TODAY'S SCRIPTURE: Zephaniah 3:14-20

Main Idea: God shows his love by maintaining the best parts of who we are and nurturing the rest of us into life giving beings.

Take a moment to read Zephaniah 3:14-20 and write down one or two ideas that seem to be repeated within the reading.

I was greatly encouraged reading today’s scripture, to the point of joy. It is clear to see that redemption, protection, and love are key to what God is communicating through Zephaniah. If you have time I encourage you to read all of Zephaniah (It’s a short book!). This prophecy, this poem, this message is written during the reign of one of the few very good kings of Israel; his name is Josiah.

Josiah, the boy king, was given the throne at the age of 8. While he was 16, he began to pursue God. Josiah wondered who God was and where he had gone. During the previous 85 or so years the Israelites had been serving idols–often worshiping Baal or the Asherah poles. Two different kings had encouraged this lifestyle. Josiah, however, eventually destroyed all the idols, and renewed the nation’s covenant with God.

Painfully this was ineffective, Josiah would go on to die in a battle caused only by his pride, and the nation would descend once again into turmoil until Babylon came and exiled the people of Israel.

What a great devotional on love, right?! While it may not seem that way at first, Zephaniah balances two major ideas: justice and love. The justice of God’s wrath brought to the enemies of Israel and the cultural leaders of Israel at the time is aggressive and without mercy. The love of God seen in the latter portion of the book is offered to “the remnant of Israel” or those that despite the culture did not turn from God, but continued to live with integrity and grace. This remnant will not be condemned because of the nation’s failure, and will not be saved because of the kings’ reforms. They will be save through the ferocious love that God has for the people that yearn to be free of the oppressors in this world.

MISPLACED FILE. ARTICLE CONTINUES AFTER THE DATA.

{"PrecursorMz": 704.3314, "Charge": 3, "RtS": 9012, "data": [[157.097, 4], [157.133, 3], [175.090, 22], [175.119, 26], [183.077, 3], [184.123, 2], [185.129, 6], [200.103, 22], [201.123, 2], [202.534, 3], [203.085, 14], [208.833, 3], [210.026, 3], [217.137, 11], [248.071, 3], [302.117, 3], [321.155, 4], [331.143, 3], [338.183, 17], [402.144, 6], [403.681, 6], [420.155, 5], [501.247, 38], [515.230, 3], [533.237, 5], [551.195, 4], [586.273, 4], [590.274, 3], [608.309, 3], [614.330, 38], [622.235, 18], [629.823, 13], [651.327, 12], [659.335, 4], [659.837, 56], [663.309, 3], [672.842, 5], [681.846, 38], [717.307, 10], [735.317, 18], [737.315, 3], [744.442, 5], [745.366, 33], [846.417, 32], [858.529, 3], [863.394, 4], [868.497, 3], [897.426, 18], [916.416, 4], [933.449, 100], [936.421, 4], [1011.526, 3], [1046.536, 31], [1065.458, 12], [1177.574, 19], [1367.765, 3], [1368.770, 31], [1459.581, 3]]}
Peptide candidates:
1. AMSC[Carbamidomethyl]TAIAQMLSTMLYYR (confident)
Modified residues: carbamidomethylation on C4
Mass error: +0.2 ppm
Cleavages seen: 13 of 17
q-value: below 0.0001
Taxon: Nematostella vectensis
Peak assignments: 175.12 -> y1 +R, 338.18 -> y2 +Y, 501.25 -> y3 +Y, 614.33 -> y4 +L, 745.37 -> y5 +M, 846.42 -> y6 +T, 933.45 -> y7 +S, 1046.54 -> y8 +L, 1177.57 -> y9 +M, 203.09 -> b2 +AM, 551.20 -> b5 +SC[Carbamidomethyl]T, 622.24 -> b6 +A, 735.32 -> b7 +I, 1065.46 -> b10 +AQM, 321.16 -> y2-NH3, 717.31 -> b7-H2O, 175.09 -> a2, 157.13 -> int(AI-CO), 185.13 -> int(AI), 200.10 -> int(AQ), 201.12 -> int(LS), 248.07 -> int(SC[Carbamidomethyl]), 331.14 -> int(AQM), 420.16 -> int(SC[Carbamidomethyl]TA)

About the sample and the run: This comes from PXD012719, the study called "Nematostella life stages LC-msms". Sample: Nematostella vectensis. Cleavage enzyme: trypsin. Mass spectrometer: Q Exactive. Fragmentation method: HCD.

Zephaniah goes onto to describe the Messiah, the one who comes to live among us, to be apart of life with us, our sufferings, our joys, the savior who would sing songs with us and recite poetry alongside us. The God, the Divine, Emmanuel, who would not condemn his people but instead purify them, and participate with them. God does not save the whole of us, he prunes the dead parts and nourishes the living, he accentuates the life giving parts of us and replicates those characteristics into every area of our lives.

Activity:

Take 5 minutes to write down a few things about yourself that adds life to you or those around you. Next, spend a few minutes thanking God that he takes complete joy in (potentially) our only life giving trait and seeks to nurture that remnant into the whole of our being.

Prayer:

Father,

We know that you are a just king, one who seeks to make right the whole of creation. We praise you that you are not willing to give up on us, but instead love us and strive to make us right with you. Thank you for your Son Jesus, our mighty Savior. We ask that we would continue to raise up a generation who would honor you, and seek your purifying fire.

Amen.

Posted by Elia Mrakovich with